🤷 Opinions Cyril Gilson

How to Prevent Attackers From Hacking Blockchain Nodes: Professor of Cryptography Opinion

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“It looks like no one really tackles this problem right now- but they should”
How to Prevent Attackers From Hacking Blockchain Nodes: Professor of Cryptography Opinion

Sebastian Gajek is Professor of Cryptography and Information Security and founder of Weeve, a startup in the Berlin ecosystem that brings IoT and Blockchain together. We talk with Mr. Gajek about cybersecurity and vulnerabilities in crypto industry and community.

Cyril Gilson: What can be done to prevent from happening someone hacking nodes in Blockchain, the problem similar to what happened with EOS?

Sebastian Gajek: The recent attack against EOS is about using vulnerabilities in their software that allows to hack the nodes. The consequence was that the attackers could extract secret key material and this allows them to fully control the nodes. It is the worst thing that can happen to any consensus protocol.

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We have developed a very special operation system called the WeeveOS. It is an open-source project available on our GitHub. The operating system leverages cutting-edge security and privacy technologies. So, for example, we use a technique in order to isolate the secret keys from the rest of the operating system. This means in the case of EOS if WeeveOS operating system had been in place when the attacker compromised the nodes, they had got control over the nodes but were unable to extract the secret keys.  

This way you have more security and more trust in the network. We are going to release our operating system officially at Ethereum Dev Conference. A pre-release of the WeeveOS is already available through our GitHub.

We believe a lot of Blockchain technologies like EOS, like Ethereum, like HyperLedger really need to secure the nodes. It looks like no one really tackles this problem right now. This is bad because consensus protocols only work when one can trust the nodes. But for this you really need some super strong security technologies, otherwise, you will not get the trust by the quorum.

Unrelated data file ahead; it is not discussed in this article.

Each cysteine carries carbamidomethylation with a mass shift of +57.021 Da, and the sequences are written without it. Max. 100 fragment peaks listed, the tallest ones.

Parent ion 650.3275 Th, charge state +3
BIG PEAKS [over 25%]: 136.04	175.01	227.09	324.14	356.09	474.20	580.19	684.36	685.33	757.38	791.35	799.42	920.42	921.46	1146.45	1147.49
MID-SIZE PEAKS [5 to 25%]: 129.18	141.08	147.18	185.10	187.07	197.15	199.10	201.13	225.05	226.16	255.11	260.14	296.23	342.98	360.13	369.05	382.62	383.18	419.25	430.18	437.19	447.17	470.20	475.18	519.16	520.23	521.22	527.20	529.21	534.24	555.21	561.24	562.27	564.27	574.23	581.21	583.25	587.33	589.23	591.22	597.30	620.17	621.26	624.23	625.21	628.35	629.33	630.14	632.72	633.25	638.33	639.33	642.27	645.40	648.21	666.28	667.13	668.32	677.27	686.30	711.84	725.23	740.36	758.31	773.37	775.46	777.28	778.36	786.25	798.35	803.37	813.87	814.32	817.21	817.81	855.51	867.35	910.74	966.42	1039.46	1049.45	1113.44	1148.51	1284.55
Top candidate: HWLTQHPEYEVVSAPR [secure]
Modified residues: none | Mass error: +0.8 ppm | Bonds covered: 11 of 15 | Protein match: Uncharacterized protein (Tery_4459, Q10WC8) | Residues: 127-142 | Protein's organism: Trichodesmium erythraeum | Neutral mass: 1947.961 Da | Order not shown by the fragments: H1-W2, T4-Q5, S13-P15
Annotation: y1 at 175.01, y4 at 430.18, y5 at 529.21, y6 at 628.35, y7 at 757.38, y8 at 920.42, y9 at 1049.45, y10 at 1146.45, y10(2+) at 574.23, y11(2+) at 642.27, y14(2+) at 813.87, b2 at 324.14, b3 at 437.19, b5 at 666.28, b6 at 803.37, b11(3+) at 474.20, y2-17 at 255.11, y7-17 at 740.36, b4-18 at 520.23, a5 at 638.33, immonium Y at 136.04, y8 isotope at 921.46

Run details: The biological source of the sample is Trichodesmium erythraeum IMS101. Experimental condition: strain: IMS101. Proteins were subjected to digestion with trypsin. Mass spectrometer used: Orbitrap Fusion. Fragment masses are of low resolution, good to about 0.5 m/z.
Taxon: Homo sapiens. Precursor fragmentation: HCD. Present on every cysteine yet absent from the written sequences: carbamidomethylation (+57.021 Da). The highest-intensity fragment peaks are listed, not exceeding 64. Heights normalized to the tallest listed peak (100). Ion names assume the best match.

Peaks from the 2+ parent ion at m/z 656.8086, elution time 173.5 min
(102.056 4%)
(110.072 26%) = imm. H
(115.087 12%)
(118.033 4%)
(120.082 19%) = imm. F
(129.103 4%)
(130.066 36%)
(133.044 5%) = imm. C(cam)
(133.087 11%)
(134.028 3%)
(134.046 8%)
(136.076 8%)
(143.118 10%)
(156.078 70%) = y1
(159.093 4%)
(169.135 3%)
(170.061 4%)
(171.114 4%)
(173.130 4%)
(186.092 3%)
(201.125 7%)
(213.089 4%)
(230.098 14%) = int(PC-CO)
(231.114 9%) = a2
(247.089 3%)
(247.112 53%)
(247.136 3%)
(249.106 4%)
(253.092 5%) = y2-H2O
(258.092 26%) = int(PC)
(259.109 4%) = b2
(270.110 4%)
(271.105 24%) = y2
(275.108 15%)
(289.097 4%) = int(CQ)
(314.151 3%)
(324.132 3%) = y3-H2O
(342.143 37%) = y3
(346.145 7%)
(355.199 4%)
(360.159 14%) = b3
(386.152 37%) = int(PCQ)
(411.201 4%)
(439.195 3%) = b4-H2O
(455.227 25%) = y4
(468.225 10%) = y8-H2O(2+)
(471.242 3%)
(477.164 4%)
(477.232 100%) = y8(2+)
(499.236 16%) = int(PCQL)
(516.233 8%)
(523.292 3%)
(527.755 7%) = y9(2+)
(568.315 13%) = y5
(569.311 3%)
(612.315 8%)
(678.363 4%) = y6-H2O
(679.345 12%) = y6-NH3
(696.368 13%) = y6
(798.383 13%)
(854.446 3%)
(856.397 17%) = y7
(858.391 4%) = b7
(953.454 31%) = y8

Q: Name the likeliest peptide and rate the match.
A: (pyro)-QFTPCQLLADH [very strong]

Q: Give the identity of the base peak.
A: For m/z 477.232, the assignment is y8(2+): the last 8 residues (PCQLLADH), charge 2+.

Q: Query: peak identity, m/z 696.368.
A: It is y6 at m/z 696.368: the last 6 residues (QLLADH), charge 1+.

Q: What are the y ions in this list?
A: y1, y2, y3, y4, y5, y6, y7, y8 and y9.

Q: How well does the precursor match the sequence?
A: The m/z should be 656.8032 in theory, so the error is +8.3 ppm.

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Other vulnerabilities

CG: What other vulnerabilities do you see lately?

Sebastian Gajek: It’s like the general problem with cybercrimes: nodes are just some kind of programs, programs are written by humans and humans make mistakes. It’s natural right? Otherwise, humans would be machines.

Making mistakes is part of our genes. It looks that programming, for example, smart contracts, is like a new art.

People are now trying to understand what it really takes in order to program a proper smart contract. This is one main source where I see a lot of attacks and where devs really have to do better due diligence, take more care and verify whether the smart contract makes sense.

For example, ICOs might have fragile smart contract tokens and could be subject to those attacks.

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False smart contracts

CG: Could you give some examples of this?

Sebastian Gajek: The number one running example is the DAO. That was the greatest example, showcasing what happens if you design the smart contract in a false way. The result was clear, a lot of coins have been shifted differently than expected.

This is a canonical example showcasing you have to put a lot of care in designing smart contracts, and the same holds now for designing the programs that implement nodes. The attack I described against EOS is based on a similar problem. One where developers develop just design some kind of code and have not been careful enough.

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CG: Is there a way for individual investors in crypto to find out how secure is the system? Some indicators?

The point is the whole Blockchain technology is still  young in comparison to other IT industries. I see now first consulting companies building up exactly a kind of business to figure out whether a smart contract is vulnerable. Similar services have to be applied, for example in order to verify whether the nodes are also free from vulnerabilities.

Again this is ongoing work because people first of all have to learn how to properly program and then other people will build up services on top of that in order to verify whether the programming was correct.

Blockchain will change the Internet. It’s just a matter of time until these consulting companies will figure out there’s a huge cake, so they will hire specialists that do have the right skills, in order to give you a better understanding of what’s good or bad.